UPDATE (Sept. 24, 14:22 UTC): This article has been updated to rectify inaccuracies in our original reporting.
Following reports its crypto-focused subsidiary Kin had laid off 70 employees, Kik Interactive CEO Ted Livingston announced Monday that Kik will also be shutting down its core messaging service.
In a company blog post, Livingston said the ongoing dispute with the U.S. Securities and Exchange Commission (SEC) has forced Kik to close its doors.
"After 18 months of working with the SEC the only choice they gave us was to either label Kin a security or fight them in court," Livingston wrote. "So with the SEC working to characterize almost all cryptocurrencies as securities we made the decision to step forward and fight."
In addition to shutting down the app, Livingston said the company would shrink its crypto operations to just 19 core developers with a focus on fostering the adoption of Kik's KIN cryptocurrency.
"Kin has over 2,000,000 monthly active earners, and 600,000 monthly active spenders," he wrote. "While losing Kik will have a big impact on these numbers, the continued growth of the Kin Ecosystem has more than made up for it."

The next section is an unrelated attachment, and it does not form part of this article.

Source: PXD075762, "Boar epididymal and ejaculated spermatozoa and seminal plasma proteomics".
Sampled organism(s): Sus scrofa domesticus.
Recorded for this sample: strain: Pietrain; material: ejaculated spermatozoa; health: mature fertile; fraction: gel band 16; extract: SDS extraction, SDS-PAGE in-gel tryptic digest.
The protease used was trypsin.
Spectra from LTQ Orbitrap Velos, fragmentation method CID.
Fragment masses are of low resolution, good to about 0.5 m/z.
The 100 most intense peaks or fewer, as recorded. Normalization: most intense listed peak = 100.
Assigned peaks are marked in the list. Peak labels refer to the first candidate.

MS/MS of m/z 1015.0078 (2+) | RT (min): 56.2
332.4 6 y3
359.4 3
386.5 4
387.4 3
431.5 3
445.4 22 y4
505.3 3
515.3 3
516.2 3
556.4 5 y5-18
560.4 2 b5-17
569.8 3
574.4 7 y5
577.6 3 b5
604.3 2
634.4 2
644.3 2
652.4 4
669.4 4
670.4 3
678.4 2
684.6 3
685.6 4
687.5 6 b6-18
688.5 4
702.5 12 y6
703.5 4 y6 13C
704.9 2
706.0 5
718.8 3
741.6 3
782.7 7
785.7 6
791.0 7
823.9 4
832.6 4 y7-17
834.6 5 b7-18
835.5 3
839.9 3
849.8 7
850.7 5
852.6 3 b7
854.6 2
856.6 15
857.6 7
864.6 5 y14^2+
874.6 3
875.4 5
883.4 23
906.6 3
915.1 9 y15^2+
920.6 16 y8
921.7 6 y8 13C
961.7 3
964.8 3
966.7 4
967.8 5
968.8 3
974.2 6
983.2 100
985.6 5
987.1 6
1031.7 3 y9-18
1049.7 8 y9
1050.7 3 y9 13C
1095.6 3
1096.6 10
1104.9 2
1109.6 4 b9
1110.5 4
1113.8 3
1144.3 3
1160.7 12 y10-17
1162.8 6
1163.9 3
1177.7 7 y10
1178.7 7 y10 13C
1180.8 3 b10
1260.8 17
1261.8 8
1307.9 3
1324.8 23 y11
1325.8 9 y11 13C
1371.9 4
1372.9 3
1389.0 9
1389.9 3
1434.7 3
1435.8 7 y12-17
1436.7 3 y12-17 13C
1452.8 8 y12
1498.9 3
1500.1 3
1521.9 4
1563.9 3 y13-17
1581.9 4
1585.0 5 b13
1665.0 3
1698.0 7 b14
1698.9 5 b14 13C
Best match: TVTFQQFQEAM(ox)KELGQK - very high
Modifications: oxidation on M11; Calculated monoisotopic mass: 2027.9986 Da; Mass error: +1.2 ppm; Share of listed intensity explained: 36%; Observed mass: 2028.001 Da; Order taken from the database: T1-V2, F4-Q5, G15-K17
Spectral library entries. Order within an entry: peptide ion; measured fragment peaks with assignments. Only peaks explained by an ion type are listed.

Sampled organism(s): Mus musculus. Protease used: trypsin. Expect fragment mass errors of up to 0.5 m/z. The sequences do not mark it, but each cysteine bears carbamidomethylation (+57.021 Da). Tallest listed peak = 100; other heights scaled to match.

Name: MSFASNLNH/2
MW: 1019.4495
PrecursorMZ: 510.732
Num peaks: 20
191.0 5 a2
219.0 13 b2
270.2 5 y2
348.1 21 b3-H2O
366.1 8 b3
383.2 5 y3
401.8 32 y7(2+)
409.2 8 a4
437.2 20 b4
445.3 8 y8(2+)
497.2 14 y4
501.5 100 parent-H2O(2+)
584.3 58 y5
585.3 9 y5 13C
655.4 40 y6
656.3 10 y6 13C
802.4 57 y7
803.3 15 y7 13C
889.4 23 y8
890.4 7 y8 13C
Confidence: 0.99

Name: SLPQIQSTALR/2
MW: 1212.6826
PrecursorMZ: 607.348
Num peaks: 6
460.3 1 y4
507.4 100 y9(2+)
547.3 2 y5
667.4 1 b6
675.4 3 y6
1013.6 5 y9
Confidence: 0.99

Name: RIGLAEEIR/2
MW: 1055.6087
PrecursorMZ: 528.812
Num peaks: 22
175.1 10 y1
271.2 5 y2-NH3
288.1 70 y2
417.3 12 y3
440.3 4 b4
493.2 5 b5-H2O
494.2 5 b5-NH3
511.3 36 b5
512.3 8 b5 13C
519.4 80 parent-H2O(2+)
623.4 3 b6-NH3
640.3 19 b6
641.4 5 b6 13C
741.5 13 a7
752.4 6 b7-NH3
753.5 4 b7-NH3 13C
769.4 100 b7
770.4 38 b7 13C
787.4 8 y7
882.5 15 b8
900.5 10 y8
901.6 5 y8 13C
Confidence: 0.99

Kik is currently in a dispute with the SEC over the 2017 initial coin offering of its KIN token. The ICO raised $100 million, which the SEC claims was an unregistered securities offering. Since the SEC allegations in June, Kin’s token has dropped from $0.000036 to $0.0000105 as of today, according to data provider Messari.
While the Kik app is shutting down, Livingston said the core developer team is pivoting toward developing the KIN token.
Israeli news site Calcalist first reported the Kin layoffs. Calcalist also claimed Kin was being shut down as parts of the technology would be moved to different platforms, such as the Kik app.
Aspects of the report were confirmed on the Kin Foundation’s official Reddit page. “I can confirm a restructure is happening,” a spokesman from the foundation wrote at the time.
Kik image via Shutterstock
Editor's note: A previous version of this article stated that the Kin Foundation is also shutting down. It has been updated to correct this error.
CoinDesk is an award-winning media outlet that covers the cryptocurrency industry. Its journalists abide by a strict set of editorial policies. In November 2023, CoinDesk was acquired by the Bullish group, owner of Bullish, a regulated, digital assets exchange. The Bullish group is majority-owned by Block.one; both companies have interests in a variety of blockchain and digital asset businesses and significant holdings of digital assets, including bitcoin. CoinDesk operates as an independent subsidiary with an editorial committee to protect journalistic independence. CoinDesk offers all employees above a certain salary threshold, including journalists, stock options in the Bullish group as part of their compensation.